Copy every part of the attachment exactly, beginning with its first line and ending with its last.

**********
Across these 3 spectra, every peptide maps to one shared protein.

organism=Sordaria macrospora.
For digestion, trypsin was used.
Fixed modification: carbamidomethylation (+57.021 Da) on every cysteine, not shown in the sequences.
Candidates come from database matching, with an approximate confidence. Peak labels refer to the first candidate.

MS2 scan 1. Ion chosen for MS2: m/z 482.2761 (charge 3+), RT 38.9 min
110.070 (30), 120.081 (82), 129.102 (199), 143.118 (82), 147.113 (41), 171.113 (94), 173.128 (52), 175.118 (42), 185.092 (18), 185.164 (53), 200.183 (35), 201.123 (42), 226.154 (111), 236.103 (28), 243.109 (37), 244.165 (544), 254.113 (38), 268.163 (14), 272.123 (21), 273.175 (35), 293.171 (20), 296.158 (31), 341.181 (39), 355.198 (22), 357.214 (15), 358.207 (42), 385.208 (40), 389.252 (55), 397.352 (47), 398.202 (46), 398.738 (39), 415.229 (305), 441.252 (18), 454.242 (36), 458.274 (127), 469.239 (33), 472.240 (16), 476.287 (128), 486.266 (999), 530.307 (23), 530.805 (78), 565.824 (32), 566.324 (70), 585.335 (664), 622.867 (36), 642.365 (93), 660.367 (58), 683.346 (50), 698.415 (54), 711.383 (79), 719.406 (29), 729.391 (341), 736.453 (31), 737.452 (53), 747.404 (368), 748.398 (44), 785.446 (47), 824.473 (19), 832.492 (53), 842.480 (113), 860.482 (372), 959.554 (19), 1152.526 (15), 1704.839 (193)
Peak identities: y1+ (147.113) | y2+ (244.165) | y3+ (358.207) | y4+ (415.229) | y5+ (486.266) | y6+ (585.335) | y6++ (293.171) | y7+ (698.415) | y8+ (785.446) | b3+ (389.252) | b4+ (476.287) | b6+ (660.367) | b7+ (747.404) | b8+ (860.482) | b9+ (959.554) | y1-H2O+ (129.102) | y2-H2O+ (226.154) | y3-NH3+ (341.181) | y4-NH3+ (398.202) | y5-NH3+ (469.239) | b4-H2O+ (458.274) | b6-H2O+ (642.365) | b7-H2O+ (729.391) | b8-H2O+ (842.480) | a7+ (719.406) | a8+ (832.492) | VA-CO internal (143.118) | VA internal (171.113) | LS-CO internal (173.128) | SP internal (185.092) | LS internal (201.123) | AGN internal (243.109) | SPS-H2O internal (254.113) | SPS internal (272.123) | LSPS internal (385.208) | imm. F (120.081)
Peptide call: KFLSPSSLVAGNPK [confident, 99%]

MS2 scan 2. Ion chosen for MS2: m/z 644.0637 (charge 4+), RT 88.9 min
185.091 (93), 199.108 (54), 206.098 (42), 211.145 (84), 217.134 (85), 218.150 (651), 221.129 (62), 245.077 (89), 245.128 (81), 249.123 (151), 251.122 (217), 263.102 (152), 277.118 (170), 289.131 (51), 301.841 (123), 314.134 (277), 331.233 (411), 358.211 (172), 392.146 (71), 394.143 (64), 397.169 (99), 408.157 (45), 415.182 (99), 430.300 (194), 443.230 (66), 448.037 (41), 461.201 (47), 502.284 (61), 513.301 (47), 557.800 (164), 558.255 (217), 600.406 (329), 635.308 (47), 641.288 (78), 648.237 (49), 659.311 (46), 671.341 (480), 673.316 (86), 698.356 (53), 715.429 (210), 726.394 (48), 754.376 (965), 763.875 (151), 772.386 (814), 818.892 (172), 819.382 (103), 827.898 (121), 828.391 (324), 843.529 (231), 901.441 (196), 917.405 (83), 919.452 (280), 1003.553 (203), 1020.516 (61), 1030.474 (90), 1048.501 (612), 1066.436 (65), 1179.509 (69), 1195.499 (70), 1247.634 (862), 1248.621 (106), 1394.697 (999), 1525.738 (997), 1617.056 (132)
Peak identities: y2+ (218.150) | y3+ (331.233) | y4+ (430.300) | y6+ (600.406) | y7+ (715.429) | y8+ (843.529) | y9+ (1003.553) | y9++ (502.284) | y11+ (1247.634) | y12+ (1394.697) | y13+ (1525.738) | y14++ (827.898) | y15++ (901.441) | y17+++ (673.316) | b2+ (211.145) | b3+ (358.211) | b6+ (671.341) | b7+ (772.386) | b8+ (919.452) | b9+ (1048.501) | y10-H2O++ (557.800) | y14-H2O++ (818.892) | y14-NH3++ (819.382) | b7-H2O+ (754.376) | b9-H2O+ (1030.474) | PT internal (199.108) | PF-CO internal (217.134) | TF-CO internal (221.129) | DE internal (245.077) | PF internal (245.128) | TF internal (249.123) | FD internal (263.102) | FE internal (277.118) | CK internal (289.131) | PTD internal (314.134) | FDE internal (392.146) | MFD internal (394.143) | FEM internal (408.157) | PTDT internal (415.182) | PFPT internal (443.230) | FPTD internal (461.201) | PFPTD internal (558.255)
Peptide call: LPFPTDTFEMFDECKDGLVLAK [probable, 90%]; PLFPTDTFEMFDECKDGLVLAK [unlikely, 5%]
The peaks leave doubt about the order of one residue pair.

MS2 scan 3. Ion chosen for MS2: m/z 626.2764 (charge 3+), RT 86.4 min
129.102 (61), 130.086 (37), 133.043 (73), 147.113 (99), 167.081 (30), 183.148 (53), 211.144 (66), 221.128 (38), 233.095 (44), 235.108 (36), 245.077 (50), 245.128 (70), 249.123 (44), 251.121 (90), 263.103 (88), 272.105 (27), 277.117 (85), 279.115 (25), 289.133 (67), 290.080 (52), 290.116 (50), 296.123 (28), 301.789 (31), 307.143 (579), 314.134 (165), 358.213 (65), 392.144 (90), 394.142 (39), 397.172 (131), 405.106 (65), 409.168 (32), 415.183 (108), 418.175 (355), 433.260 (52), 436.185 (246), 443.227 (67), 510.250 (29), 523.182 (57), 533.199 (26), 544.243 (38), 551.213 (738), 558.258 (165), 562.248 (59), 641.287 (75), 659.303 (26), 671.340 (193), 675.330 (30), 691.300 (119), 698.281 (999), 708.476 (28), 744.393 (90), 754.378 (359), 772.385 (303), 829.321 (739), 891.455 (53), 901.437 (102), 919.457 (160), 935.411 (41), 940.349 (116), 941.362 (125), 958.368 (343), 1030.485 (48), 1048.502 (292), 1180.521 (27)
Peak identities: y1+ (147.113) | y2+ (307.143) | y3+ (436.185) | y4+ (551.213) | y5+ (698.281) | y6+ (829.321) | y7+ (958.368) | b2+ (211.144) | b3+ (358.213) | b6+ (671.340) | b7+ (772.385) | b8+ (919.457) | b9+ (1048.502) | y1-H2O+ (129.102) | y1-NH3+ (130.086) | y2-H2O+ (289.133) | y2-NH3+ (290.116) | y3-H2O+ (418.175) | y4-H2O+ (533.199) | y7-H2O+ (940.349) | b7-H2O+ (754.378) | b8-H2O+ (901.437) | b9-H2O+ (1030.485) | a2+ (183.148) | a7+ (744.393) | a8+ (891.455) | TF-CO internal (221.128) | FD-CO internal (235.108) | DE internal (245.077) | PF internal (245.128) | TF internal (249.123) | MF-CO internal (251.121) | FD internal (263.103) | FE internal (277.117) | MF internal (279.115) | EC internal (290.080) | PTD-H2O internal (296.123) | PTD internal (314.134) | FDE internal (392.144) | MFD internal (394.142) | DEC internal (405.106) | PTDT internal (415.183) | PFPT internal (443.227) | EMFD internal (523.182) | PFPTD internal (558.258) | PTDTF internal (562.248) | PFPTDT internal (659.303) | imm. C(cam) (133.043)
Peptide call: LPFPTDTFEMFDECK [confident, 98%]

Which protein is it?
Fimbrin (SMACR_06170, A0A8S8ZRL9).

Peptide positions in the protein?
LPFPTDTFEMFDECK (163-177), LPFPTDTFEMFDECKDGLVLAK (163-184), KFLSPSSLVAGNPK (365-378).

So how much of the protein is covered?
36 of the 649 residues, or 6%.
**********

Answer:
Across these 3 spectra, every peptide maps to one shared protein.

organism=Sordaria macrospora.
For digestion, trypsin was used.
Fixed modification: carbamidomethylation (+57.021 Da) on every cysteine, not shown in the sequences.
Candidates come from database matching, with an approximate confidence. Peak labels refer to the first candidate.

MS2 scan 1. Ion chosen for MS2: m/z 482.2761 (charge 3+), RT 38.9 min
110.070 (30), 120.081 (82), 129.102 (199), 143.118 (82), 147.113 (41), 171.113 (94), 173.128 (52), 175.118 (42), 185.092 (18), 185.164 (53), 200.183 (35), 201.123 (42), 226.154 (111), 236.103 (28), 243.109 (37), 244.165 (544), 254.113 (38), 268.163 (14), 272.123 (21), 273.175 (35), 293.171 (20), 296.158 (31), 341.181 (39), 355.198 (22), 357.214 (15), 358.207 (42), 385.208 (40), 389.252 (55), 397.352 (47), 398.202 (46), 398.738 (39), 415.229 (305), 441.252 (18), 454.242 (36), 458.274 (127), 469.239 (33), 472.240 (16), 476.287 (128), 486.266 (999), 530.307 (23), 530.805 (78), 565.824 (32), 566.324 (70), 585.335 (664), 622.867 (36), 642.365 (93), 660.367 (58), 683.346 (50), 698.415 (54), 711.383 (79), 719.406 (29), 729.391 (341), 736.453 (31), 737.452 (53), 747.404 (368), 748.398 (44), 785.446 (47), 824.473 (19), 832.492 (53), 842.480 (113), 860.482 (372), 959.554 (19), 1152.526 (15), 1704.839 (193)
Peak identities: y1+ (147.113) | y2+ (244.165) | y3+ (358.207) | y4+ (415.229) | y5+ (486.266) | y6+ (585.335) | y6++ (293.171) | y7+ (698.415) | y8+ (785.446) | b3+ (389.252) | b4+ (476.287) | b6+ (660.367) | b7+ (747.404) | b8+ (860.482) | b9+ (959.554) | y1-H2O+ (129.102) | y2-H2O+ (226.154) | y3-NH3+ (341.181) | y4-NH3+ (398.202) | y5-NH3+ (469.239) | b4-H2O+ (458.274) | b6-H2O+ (642.365) | b7-H2O+ (729.391) | b8-H2O+ (842.480) | a7+ (719.406) | a8+ (832.492) | VA-CO internal (143.118) | VA internal (171.113) | LS-CO internal (173.128) | SP internal (185.092) | LS internal (201.123) | AGN internal (243.109) | SPS-H2O internal (254.113) | SPS internal (272.123) | LSPS internal (385.208) | imm. F (120.081)
Peptide call: KFLSPSSLVAGNPK [confident, 99%]

MS2 scan 2. Ion chosen for MS2: m/z 644.0637 (charge 4+), RT 88.9 min
185.091 (93), 199.108 (54), 206.098 (42), 211.145 (84), 217.134 (85), 218.150 (651), 221.129 (62), 245.077 (89), 245.128 (81), 249.123 (151), 251.122 (217), 263.102 (152), 277.118 (170), 289.131 (51), 301.841 (123), 314.134 (277), 331.233 (411), 358.211 (172), 392.146 (71), 394.143 (64), 397.169 (99), 408.157 (45), 415.182 (99), 430.300 (194), 443.230 (66), 448.037 (41), 461.201 (47), 502.284 (61), 513.301 (47), 557.800 (164), 558.255 (217), 600.406 (329), 635.308 (47), 641.288 (78), 648.237 (49), 659.311 (46), 671.341 (480), 673.316 (86), 698.356 (53), 715.429 (210), 726.394 (48), 754.376 (965), 763.875 (151), 772.386 (814), 818.892 (172), 819.382 (103), 827.898 (121), 828.391 (324), 843.529 (231), 901.441 (196), 917.405 (83), 919.452 (280), 1003.553 (203), 1020.516 (61), 1030.474 (90), 1048.501 (612), 1066.436 (65), 1179.509 (69), 1195.499 (70), 1247.634 (862), 1248.621 (106), 1394.697 (999), 1525.738 (997), 1617.056 (132)
Peak identities: y2+ (218.150) | y3+ (331.233) | y4+ (430.300) | y6+ (600.406) | y7+ (715.429) | y8+ (843.529) | y9+ (1003.553) | y9++ (502.284) | y11+ (1247.634) | y12+ (1394.697) | y13+ (1525.738) | y14++ (827.898) | y15++ (901.441) | y17+++ (673.316) | b2+ (211.145) | b3+ (358.211) | b6+ (671.341) | b7+ (772.386) | b8+ (919.452) | b9+ (1048.501) | y10-H2O++ (557.800) | y14-H2O++ (818.892) | y14-NH3++ (819.382) | b7-H2O+ (754.376) | b9-H2O+ (1030.474) | PT internal (199.108) | PF-CO internal (217.134) | TF-CO internal (221.129) | DE internal (245.077) | PF internal (245.128) | TF internal (249.123) | FD internal (263.102) | FE internal (277.118) | CK internal (289.131) | PTD internal (314.134) | FDE internal (392.146) | MFD internal (394.143) | FEM internal (408.157) | PTDT internal (415.182) | PFPT internal (443.230) | FPTD internal (461.201) | PFPTD internal (558.255)
Peptide call: LPFPTDTFEMFDECKDGLVLAK [probable, 90%]; PLFPTDTFEMFDECKDGLVLAK [unlikely, 5%]
The peaks leave doubt about the order of one residue pair.

MS2 scan 3. Ion chosen for MS2: m/z 626.2764 (charge 3+), RT 86.4 min
129.102 (61), 130.086 (37), 133.043 (73), 147.113 (99), 167.081 (30), 183.148 (53), 211.144 (66), 221.128 (38), 233.095 (44), 235.108 (36), 245.077 (50), 245.128 (70), 249.123 (44), 251.121 (90), 263.103 (88), 272.105 (27), 277.117 (85), 279.115 (25), 289.133 (67), 290.080 (52), 290.116 (50), 296.123 (28), 301.789 (31), 307.143 (579), 314.134 (165), 358.213 (65), 392.144 (90), 394.142 (39), 397.172 (131), 405.106 (65), 409.168 (32), 415.183 (108), 418.175 (355), 433.260 (52), 436.185 (246), 443.227 (67), 510.250 (29), 523.182 (57), 533.199 (26), 544.243 (38), 551.213 (738), 558.258 (165), 562.248 (59), 641.287 (75), 659.303 (26), 671.340 (193), 675.330 (30), 691.300 (119), 698.281 (999), 708.476 (28), 744.393 (90), 754.378 (359), 772.385 (303), 829.321 (739), 891.455 (53), 901.437 (102), 919.457 (160), 935.411 (41), 940.349 (116), 941.362 (125), 958.368 (343), 1030.485 (48), 1048.502 (292), 1180.521 (27)
Peak identities: y1+ (147.113) | y2+ (307.143) | y3+ (436.185) | y4+ (551.213) | y5+ (698.281) | y6+ (829.321) | y7+ (958.368) | b2+ (211.144) | b3+ (358.213) | b6+ (671.340) | b7+ (772.385) | b8+ (919.457) | b9+ (1048.502) | y1-H2O+ (129.102) | y1-NH3+ (130.086) | y2-H2O+ (289.133) | y2-NH3+ (290.116) | y3-H2O+ (418.175) | y4-H2O+ (533.199) | y7-H2O+ (940.349) | b7-H2O+ (754.378) | b8-H2O+ (901.437) | b9-H2O+ (1030.485) | a2+ (183.148) | a7+ (744.393) | a8+ (891.455) | TF-CO internal (221.128) | FD-CO internal (235.108) | DE internal (245.077) | PF internal (245.128) | TF internal (249.123) | MF-CO internal (251.121) | FD internal (263.103) | FE internal (277.117) | MF internal (279.115) | EC internal (290.080) | PTD-H2O internal (296.123) | PTD internal (314.134) | FDE internal (392.144) | MFD internal (394.142) | DEC internal (405.106) | PTDT internal (415.183) | PFPT internal (443.227) | EMFD internal (523.182) | PFPTD internal (558.258) | PTDTF internal (562.248) | PFPTDT internal (659.303) | imm. C(cam) (133.043)
Peptide call: LPFPTDTFEMFDECK [confident, 98%]

Which protein is it?
Fimbrin (SMACR_06170, A0A8S8ZRL9).

Peptide positions in the protein?
LPFPTDTFEMFDECK (163-177), LPFPTDTFEMFDECKDGLVLAK (163-184), KFLSPSSLVAGNPK (365-378).

So how much of the protein is covered?
36 of the 649 residues, or 6%.